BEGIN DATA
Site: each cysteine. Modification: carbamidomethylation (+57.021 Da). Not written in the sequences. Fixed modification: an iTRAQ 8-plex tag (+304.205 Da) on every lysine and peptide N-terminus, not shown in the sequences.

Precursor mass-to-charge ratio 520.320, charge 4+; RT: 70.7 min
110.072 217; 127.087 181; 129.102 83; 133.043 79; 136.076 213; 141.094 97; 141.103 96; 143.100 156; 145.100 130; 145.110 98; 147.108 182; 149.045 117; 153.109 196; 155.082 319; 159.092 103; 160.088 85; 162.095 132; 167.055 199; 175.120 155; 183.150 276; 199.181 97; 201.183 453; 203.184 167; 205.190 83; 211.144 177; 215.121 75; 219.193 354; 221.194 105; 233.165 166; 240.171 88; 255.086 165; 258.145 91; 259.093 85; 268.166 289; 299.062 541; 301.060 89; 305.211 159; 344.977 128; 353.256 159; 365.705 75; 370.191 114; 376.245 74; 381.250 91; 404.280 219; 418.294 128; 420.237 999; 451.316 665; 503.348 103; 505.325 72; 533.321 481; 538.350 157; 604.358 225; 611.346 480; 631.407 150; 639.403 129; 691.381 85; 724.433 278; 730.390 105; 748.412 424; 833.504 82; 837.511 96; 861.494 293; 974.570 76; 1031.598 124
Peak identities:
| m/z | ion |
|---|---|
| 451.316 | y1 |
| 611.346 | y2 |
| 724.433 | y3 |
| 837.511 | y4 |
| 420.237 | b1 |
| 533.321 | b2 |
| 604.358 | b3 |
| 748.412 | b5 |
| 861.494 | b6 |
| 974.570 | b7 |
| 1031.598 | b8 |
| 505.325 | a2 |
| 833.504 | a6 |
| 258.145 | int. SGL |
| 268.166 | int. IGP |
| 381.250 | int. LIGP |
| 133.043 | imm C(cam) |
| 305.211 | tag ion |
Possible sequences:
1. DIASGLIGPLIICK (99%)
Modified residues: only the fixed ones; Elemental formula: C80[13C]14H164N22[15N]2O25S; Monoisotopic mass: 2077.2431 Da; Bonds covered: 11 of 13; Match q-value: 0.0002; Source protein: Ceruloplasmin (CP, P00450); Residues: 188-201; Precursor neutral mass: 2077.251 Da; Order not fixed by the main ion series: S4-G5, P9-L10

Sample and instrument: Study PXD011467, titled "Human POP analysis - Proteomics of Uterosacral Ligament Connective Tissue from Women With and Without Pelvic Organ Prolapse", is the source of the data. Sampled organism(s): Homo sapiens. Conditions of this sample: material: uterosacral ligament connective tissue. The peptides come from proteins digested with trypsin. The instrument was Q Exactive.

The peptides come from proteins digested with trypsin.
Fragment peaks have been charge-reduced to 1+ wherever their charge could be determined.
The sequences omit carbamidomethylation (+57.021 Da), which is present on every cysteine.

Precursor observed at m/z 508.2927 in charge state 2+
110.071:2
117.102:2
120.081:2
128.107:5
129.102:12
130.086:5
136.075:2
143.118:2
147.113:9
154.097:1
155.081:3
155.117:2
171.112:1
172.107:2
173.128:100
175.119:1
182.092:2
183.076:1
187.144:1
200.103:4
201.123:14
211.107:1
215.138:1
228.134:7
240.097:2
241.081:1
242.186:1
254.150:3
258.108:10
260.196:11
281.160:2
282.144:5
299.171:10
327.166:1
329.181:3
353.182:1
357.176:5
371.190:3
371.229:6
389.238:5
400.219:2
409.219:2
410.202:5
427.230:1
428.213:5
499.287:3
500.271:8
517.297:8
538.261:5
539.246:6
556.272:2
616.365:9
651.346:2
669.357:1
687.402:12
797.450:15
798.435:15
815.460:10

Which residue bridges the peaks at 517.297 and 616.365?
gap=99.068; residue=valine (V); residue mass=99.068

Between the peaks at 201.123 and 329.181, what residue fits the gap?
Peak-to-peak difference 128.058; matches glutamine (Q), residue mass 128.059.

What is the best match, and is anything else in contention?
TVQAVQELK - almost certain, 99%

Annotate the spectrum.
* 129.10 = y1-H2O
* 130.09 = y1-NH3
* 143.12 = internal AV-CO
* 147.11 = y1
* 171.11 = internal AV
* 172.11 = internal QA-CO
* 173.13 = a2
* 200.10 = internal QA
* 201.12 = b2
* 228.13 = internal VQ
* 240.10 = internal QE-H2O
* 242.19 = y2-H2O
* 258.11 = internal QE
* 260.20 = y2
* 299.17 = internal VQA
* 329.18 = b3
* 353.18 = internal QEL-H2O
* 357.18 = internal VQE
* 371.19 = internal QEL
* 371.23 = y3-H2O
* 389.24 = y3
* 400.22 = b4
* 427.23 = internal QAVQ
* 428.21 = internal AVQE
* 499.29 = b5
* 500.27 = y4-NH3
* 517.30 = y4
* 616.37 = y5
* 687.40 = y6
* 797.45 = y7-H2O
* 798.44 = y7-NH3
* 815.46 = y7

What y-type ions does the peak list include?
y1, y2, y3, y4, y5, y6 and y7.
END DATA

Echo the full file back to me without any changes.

Site: each cysteine. Modification: carbamidomethylation (+57.021 Da). Not written in the sequences. Fixed modification: an iTRAQ 8-plex tag (+304.205 Da) on every lysine and peptide N-terminus, not shown in the sequences.

Precursor mass-to-charge ratio 520.320, charge 4+; RT: 70.7 min
110.072 217; 127.087 181; 129.102 83; 133.043 79; 136.076 213; 141.094 97; 141.103 96; 143.100 156; 145.100 130; 145.110 98; 147.108 182; 149.045 117; 153.109 196; 155.082 319; 159.092 103; 160.088 85; 162.095 132; 167.055 199; 175.120 155; 183.150 276; 199.181 97; 201.183 453; 203.184 167; 205.190 83; 211.144 177; 215.121 75; 219.193 354; 221.194 105; 233.165 166; 240.171 88; 255.086 165; 258.145 91; 259.093 85; 268.166 289; 299.062 541; 301.060 89; 305.211 159; 344.977 128; 353.256 159; 365.705 75; 370.191 114; 376.245 74; 381.250 91; 404.280 219; 418.294 128; 420.237 999; 451.316 665; 503.348 103; 505.325 72; 533.321 481; 538.350 157; 604.358 225; 611.346 480; 631.407 150; 639.403 129; 691.381 85; 724.433 278; 730.390 105; 748.412 424; 833.504 82; 837.511 96; 861.494 293; 974.570 76; 1031.598 124
Peak identities:
| m/z | ion |
|---|---|
| 451.316 | y1 |
| 611.346 | y2 |
| 724.433 | y3 |
| 837.511 | y4 |
| 420.237 | b1 |
| 533.321 | b2 |
| 604.358 | b3 |
| 748.412 | b5 |
| 861.494 | b6 |
| 974.570 | b7 |
| 1031.598 | b8 |
| 505.325 | a2 |
| 833.504 | a6 |
| 258.145 | int. SGL |
| 268.166 | int. IGP |
| 381.250 | int. LIGP |
| 133.043 | imm C(cam) |
| 305.211 | tag ion |
Possible sequences:
1. DIASGLIGPLIICK (99%)
Modified residues: only the fixed ones; Elemental formula: C80[13C]14H164N22[15N]2O25S; Monoisotopic mass: 2077.2431 Da; Bonds covered: 11 of 13; Match q-value: 0.0002; Source protein: Ceruloplasmin (CP, P00450); Residues: 188-201; Precursor neutral mass: 2077.251 Da; Order not fixed by the main ion series: S4-G5, P9-L10

Sample and instrument: Study PXD011467, titled "Human POP analysis - Proteomics of Uterosacral Ligament Connective Tissue from Women With and Without Pelvic Organ Prolapse", is the source of the data. Sampled organism(s): Homo sapiens. Conditions of this sample: material: uterosacral ligament connective tissue. The peptides come from proteins digested with trypsin. The instrument was Q Exactive.

The peptides come from proteins digested with trypsin.
Fragment peaks have been charge-reduced to 1+ wherever their charge could be determined.
The sequences omit carbamidomethylation (+57.021 Da), which is present on every cysteine.

Precursor observed at m/z 508.2927 in charge state 2+
110.071:2
117.102:2
120.081:2
128.107:5
129.102:12
130.086:5
136.075:2
143.118:2
147.113:9
154.097:1
155.081:3
155.117:2
171.112:1
172.107:2
173.128:100
175.119:1
182.092:2
183.076:1
187.144:1
200.103:4
201.123:14
211.107:1
215.138:1
228.134:7
240.097:2
241.081:1
242.186:1
254.150:3
258.108:10
260.196:11
281.160:2
282.144:5
299.171:10
327.166:1
329.181:3
353.182:1
357.176:5
371.190:3
371.229:6
389.238:5
400.219:2
409.219:2
410.202:5
427.230:1
428.213:5
499.287:3
500.271:8
517.297:8
538.261:5
539.246:6
556.272:2
616.365:9
651.346:2
669.357:1
687.402:12
797.450:15
798.435:15
815.460:10

Which residue bridges the peaks at 517.297 and 616.365?
gap=99.068; residue=valine (V); residue mass=99.068

Between the peaks at 201.123 and 329.181, what residue fits the gap?
Peak-to-peak difference 128.058; matches glutamine (Q), residue mass 128.059.

What is the best match, and is anything else in contention?
TVQAVQELK - almost certain, 99%

Annotate the spectrum.
* 129.10 = y1-H2O
* 130.09 = y1-NH3
* 143.12 = internal AV-CO
* 147.11 = y1
* 171.11 = internal AV
* 172.11 = internal QA-CO
* 173.13 = a2
* 200.10 = internal QA
* 201.12 = b2
* 228.13 = internal VQ
* 240.10 = internal QE-H2O
* 242.19 = y2-H2O
* 258.11 = internal QE
* 260.20 = y2
* 299.17 = internal VQA
* 329.18 = b3
* 353.18 = internal QEL-H2O
* 357.18 = internal VQE
* 371.19 = internal QEL
* 371.23 = y3-H2O
* 389.24 = y3
* 400.22 = b4
* 427.23 = internal QAVQ
* 428.21 = internal AVQE
* 499.29 = b5
* 500.27 = y4-NH3
* 517.30 = y4
* 616.37 = y5
* 687.40 = y6
* 797.45 = y7-H2O
* 798.44 = y7-NH3
* 815.46 = y7

What y-type ions does the peak list include?
y1, y2, y3, y4, y5, y6 and y7.